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“It used to be refinery feedstock, but now it’s being used as a finished product,” commented Iain White, Field Marketing Manager for ExxonMobil Marine Fuels & Lubricants in reference to his company’s ultra-low sulfur HDME 50 marine bunker fuel.
ExxonMobil is introducing this new fuel to the commercial shipping sector following successful tsts were carried out on board Wallenius Wilhelmsen’s ships..
With extremely tight limits on sulfur emissions regulations coming into force next year, ship owners are left with three primary options – burn ultra-low sulfur fuel, switch to LNG, or install an emissions scrubber. Considering the significant capital expense incurred on the latter two options, ultra-low sulfur fuel (ULSF) is being used extensively, but it has its own challenges particularly with regard to temperature.
When sailing into an ECA, such as the one off California for example, ships switch from burning heavy fuel oil to ultra-low sulfur distillate fuel. In doing so, the fuel system is required to deal with a huge temperature switch as heavy fuel oil is delivered to the engines at around 135 to 140 deg C and distillate is unheated.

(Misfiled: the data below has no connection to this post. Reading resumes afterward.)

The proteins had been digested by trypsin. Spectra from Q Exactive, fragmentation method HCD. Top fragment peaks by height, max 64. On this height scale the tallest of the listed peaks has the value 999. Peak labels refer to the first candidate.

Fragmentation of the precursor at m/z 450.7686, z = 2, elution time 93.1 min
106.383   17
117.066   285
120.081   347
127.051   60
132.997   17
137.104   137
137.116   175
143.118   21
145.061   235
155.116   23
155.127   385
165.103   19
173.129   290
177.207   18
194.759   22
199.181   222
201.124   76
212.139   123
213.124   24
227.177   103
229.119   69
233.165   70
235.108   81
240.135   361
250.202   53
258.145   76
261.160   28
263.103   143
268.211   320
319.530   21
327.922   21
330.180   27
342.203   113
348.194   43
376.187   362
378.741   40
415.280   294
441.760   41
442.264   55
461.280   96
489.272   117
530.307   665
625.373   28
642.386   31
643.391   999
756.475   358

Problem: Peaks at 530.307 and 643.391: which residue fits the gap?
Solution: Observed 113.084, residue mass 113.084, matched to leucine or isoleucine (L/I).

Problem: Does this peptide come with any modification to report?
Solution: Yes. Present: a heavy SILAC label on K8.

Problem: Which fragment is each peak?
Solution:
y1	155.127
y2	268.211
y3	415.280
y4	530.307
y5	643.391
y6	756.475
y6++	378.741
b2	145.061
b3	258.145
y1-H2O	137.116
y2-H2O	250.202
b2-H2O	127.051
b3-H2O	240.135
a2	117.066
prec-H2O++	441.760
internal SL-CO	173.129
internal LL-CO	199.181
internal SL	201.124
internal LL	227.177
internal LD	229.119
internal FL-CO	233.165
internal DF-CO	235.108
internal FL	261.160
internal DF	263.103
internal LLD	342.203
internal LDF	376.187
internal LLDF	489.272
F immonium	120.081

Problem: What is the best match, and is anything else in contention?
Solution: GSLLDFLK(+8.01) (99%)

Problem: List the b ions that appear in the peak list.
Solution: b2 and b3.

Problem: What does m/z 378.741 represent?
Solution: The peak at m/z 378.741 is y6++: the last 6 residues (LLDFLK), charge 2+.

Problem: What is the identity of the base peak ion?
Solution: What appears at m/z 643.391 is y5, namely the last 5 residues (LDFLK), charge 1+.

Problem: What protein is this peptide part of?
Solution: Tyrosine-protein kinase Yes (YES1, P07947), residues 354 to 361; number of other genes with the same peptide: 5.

White notes that switching fuels has to be done very carefully as a result of this temperature difference. “Records show that 30 to 40 ships per year on average have lost propulsion off California as a result of thermal shock from improper fuel switching procedures.” He hopes his company’s HDME 50 is the answer to this problem, particularly in the European ECA.
HDME 50 is not a distillate fuel, but shares some of the best properties of both distillate fuel and HFO.
Like HFO, it needs to be heated in order for it to work, has high lubricity and lower volatility which makes for safer operations, but at the same time, it burns extremely clean like distillate fuel. Because it’s heated, there’s also no issue when it comes to thermal shock.
Will this new HDME 50 fuel be available globally?
“Not in the immediate future,” notes White. The ExxonMobil refinery in Antwerp is the only facility globally that is producing it. However, Antwerp also happens to be firmly planted in the European ECA, the major source of demand for such a product.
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